Why are people so obsessed with these photos? Rutgers sociologist Sarah Ether Lageson, who has been studying the explosion of digital mugshots and its effects for nearly a decade, said that they offer a view not just into the darker recesses of someone’s life, but into an essential government process that many of us never see or experience. It’s also a public act of shaming, she said: “It helps us draw a line around what’s acceptable.”
To Trevor Whipple, the police chief in South Burlington, Vermont, the mug shot was a powerful means of transparency — at least, that’s what he thought when his department began posting them to its Facebook page a few years ago. As he put it: “Who are we arresting? What do they look like? Profiling is a significant concern. This is: we’ll let you see everyone” in custody.
Then came the angry phone calls from people who’d been arrested and then cleared or had their charges expunged; an online petition circulated to end the fledgling practice. In one case, Whipple said, a mother called about her 19-year-old daughter, who’s DWI arrest produced a tear-and-mascara-streaked image that was being repeatedly reposted. “She said, ‘My daughter — this was the low point of her life, but people keep going to her mug shot on your Facebook,” he recalled.
All of this gave Whipple pause. How, he thought, will these images impact someone who shouldn’t have been arrested in the first place? In the end, he said, it was the comments that did it. “We saw people playing off personal characteristics — ‘He doesn’t look smart. He looks like a dufus,’” Whipple recalled. “I thought: have we run out the usefulness of this? I don’t want to have people humiliated.” On July 4, 2015, after a roughly year-long experiment in social media transparency, Whipple posted a note on his department’s Facebook page declaring it dead.
Whipple’s concerns weren’t misplaced. Lageson interviewed 27 people at Minnesota expungement clinics over two years beginning in 2014 and found that people had been fired and rejected from jobs — or scared to even apply in the first place. One woman had been unable to find decent housing; another was kicked out of her church. The photos were decades old, in some cases, and the people pictured in them had no idea they were online until they “popped up,” as Lageson recalled many of them saying.
Most of the people Lageson interviewed didn’t bother contacting the sites that were publishing their images. They had been too overwhelmed or confused about who to contact; some thought it wouldn’t do any good, given the official-sounding language some of them used. Consider Mugshots.com, for instance, which describes itself as a “search engine for Official Law Enforcement Records” — a mission it says is protected by an assortment of federal and state laws and two constitutional amendments.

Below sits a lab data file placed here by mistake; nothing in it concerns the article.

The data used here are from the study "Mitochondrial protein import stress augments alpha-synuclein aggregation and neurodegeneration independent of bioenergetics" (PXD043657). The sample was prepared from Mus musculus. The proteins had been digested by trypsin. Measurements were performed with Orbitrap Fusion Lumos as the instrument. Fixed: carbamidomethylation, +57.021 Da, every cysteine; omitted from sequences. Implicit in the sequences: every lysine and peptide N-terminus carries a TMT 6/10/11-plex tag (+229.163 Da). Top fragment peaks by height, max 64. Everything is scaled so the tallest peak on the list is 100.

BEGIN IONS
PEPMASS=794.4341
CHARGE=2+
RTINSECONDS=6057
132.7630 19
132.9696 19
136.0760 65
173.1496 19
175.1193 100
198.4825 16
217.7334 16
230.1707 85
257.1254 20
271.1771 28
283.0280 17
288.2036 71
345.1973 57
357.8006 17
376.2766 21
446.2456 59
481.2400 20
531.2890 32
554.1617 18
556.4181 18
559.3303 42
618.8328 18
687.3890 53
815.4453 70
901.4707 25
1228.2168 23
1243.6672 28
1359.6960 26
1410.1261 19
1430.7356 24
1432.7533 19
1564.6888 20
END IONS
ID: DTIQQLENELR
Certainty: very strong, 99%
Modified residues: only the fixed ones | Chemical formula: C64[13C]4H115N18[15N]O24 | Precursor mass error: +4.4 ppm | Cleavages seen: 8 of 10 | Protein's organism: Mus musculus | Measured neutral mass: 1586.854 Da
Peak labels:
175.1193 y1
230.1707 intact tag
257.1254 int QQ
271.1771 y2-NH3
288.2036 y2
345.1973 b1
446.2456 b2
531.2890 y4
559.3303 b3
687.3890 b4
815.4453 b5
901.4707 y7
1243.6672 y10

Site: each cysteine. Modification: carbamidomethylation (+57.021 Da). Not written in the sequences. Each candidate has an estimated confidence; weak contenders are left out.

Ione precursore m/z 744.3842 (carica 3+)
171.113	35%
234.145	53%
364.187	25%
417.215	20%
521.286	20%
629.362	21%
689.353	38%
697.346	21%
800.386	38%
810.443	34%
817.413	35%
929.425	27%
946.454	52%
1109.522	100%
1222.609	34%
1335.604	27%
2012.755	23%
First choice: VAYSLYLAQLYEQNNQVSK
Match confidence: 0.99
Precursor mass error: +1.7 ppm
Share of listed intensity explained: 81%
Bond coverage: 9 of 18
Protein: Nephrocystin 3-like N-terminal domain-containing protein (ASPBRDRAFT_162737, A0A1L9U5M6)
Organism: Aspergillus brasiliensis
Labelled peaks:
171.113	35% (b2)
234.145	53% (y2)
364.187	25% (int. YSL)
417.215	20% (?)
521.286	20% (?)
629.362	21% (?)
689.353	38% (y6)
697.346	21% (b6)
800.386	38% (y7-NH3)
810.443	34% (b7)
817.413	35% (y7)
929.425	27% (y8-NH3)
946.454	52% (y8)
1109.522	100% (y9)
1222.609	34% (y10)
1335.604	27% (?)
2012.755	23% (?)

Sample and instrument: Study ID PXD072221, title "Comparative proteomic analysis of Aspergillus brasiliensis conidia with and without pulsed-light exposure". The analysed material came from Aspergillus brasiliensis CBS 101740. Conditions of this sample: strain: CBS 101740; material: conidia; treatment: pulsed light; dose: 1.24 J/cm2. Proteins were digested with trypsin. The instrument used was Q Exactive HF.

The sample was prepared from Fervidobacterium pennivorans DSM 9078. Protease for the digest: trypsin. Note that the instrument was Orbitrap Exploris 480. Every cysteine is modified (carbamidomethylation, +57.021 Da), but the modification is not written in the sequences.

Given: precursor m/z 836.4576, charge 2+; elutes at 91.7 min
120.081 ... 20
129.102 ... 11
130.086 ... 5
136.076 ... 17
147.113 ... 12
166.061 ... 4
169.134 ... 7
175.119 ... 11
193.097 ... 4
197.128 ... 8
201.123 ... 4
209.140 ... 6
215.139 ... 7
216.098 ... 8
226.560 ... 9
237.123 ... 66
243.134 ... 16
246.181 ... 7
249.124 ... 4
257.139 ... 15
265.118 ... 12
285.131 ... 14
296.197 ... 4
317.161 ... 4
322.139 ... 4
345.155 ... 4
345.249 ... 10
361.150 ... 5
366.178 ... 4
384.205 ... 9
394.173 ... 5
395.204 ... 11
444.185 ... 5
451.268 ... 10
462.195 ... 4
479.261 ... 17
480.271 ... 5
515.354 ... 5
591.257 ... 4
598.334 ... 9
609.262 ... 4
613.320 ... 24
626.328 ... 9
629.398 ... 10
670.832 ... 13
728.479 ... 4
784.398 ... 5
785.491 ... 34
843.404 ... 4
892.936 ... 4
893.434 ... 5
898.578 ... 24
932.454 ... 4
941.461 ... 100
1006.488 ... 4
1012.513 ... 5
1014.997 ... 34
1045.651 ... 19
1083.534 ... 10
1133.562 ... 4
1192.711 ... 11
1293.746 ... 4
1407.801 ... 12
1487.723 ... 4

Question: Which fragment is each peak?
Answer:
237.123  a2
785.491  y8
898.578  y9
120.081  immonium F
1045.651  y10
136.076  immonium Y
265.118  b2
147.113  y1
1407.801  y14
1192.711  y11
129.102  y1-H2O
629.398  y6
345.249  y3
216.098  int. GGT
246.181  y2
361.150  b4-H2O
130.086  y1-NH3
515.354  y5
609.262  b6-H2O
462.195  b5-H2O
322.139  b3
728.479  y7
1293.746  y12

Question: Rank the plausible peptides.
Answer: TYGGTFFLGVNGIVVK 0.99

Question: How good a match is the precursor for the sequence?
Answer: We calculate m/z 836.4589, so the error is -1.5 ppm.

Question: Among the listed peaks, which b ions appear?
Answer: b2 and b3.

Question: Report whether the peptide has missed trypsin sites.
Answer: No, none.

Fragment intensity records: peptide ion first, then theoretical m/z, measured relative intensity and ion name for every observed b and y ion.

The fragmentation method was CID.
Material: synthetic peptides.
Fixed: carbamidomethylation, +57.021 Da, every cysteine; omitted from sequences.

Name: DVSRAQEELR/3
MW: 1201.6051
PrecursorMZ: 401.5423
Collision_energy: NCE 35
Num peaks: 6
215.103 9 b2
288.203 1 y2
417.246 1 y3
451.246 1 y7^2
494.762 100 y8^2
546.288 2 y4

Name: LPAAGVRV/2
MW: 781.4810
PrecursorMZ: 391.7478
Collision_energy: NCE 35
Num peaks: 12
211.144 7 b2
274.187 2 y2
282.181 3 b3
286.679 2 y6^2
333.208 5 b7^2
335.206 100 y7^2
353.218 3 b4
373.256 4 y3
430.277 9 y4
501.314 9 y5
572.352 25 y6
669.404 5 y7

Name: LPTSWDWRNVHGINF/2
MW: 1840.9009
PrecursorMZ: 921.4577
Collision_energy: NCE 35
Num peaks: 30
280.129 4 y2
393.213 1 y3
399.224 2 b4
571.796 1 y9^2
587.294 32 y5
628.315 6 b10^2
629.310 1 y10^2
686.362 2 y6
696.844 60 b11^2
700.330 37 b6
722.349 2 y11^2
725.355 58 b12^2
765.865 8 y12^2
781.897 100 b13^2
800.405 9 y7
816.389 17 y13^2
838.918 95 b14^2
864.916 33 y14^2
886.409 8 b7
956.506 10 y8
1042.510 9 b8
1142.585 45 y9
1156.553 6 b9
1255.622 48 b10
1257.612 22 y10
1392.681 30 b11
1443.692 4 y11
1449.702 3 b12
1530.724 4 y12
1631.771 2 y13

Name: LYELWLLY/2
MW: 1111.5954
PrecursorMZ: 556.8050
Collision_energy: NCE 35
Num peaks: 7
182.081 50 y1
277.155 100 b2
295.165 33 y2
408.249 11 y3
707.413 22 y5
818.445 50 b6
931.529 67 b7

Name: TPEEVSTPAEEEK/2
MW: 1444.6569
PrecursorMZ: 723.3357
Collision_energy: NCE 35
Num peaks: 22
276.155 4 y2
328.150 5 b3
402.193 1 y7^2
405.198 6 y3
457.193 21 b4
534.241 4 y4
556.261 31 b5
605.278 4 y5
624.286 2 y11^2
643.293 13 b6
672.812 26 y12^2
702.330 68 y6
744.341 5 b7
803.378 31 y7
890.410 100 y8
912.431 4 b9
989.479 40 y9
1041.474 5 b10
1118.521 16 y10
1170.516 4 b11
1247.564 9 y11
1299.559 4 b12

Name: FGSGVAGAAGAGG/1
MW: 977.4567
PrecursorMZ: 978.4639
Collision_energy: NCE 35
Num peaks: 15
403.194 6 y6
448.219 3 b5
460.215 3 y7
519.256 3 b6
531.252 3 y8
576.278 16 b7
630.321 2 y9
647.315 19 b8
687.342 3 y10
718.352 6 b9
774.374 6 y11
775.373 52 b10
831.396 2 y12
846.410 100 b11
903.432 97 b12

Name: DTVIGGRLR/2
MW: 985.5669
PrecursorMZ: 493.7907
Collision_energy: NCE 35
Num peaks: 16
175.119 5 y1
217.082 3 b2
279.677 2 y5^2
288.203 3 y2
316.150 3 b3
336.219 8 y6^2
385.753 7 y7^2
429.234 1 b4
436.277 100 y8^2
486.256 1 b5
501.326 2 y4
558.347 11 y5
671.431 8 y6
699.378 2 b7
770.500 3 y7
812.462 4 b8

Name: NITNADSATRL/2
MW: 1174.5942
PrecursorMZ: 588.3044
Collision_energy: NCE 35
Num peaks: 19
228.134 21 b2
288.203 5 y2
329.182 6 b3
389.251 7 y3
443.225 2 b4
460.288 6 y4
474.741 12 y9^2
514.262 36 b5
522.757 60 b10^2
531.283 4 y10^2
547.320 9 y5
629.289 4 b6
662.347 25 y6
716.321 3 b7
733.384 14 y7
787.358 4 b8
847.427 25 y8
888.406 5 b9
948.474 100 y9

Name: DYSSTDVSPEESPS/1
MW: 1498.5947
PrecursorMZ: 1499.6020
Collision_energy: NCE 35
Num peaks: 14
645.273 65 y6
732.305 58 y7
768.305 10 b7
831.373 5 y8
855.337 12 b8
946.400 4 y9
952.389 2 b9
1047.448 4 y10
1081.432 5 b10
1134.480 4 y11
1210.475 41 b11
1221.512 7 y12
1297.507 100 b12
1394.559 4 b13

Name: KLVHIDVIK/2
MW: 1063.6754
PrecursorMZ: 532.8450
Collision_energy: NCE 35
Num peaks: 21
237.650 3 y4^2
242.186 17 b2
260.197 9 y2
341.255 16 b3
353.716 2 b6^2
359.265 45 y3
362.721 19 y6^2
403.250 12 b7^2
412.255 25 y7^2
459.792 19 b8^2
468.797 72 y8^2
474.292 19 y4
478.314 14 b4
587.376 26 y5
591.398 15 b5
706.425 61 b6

Not everyone has been chastened by this seemingly impenetrable legal defense, though. In Illinois, three men seeking class action status filed a suit last year describing the site as an extortion racket that, among other things, deliberately and routinely published inaccurate information for a single purpose: to drive people to a prominently advertised “sister” site — unpublisharrest.com — where, for removal services, they spent anywhere from $399 (for a single arrest) to $1,799 (for five).
“They were deliberately trying to use this information as a cudgel to beat people with because they are desperate enough to pay that kind of money,” one of the lawyers who filed the suit, Stuart Clarke, said.
A lawyer for Mugshots.com, David Ferrucci, denied this, insisting in an interview that the site is as much a crime blog as anything else. As evidence, he pointed to aggregated posts on its homepage about accused sexual predators and murderers, and compared it to the Chicago Tribune’s “mugs in the news.”
Besides, Ferrucci added, shouldn’t the focus be on the draconian elements of our justice system — and not the pictures of the people it locks up? “Instead of shooting the messenger, the purveyor of the public records, maybe we should lessen the impact of the prison industrial complex,” he said. “That’s really the tragedy here — how easy it is to get arrested.” Asked if the site was nevertheless trying to profit from these “unfortunate situations,” as Ferrucci put it, and drive traffic to unpublisharrest.com, he said: “I have no idea.”
Lawyers like Ferrucci and sites like Mugshots.com aren’t the only ones fighting for continued, broad access to booking photos. Journalists are, too. In 2013, the Detroit Free Press sued the Justice Department after it refused to release mug shots of four police officers accused of corruption. Federal authorities consider the release of the booking photograph an invasion of privacy, and in its ruling last year, the Sixth Circuit Court of Appeals agreed.
Still, dozens of news organizations and press advocacy groups backed the newspaper up in court, including the Reporters Committee for Freedom of the Press. A lawyer there, Adam Marshall, described that the mug shot as a memorialization of one of the most important processes of the criminal justice system — the arrest. “There are a whole bunch of details the photo can give us,” he said. What if the police arrested the wrong person? What if the officer assaulted that person? “The public expects information from the government about what they’re doing,” Marshall said. “The photo provides the public with that information in a way that a name doesn’t.”
Back in Portland, inside the drab green interview room of Multnomah County’s sleek, downtown jail, Matthew Medlin wasn’t sure what to think about how his mug shots had turned him into a grim kind of celebrity. He viewed the images, in part, in those terms — “It’s kinda’ cool that I’m being glorified a little bit,” he said — though he hoped their impact didn’t stop there. “If there’s a reason or a chance that this can actually benefit me, or people like me,” he said, then “maybe somewhere down the road it’ll help us get the help that we need.”
That remains to be seen, but Medlin seemed hopeful about his prospects. For the first time in his life, he had been moved from a jail cell to Oregon’s main psychiatric hospital in the state capitol, Salem, where he was signing up for classes on, among other things, how to deal with cognitive mental illness and how to defend himself in court. “It’s just a good rehabilitation vibe,” he said. “It’s well needed, I think.”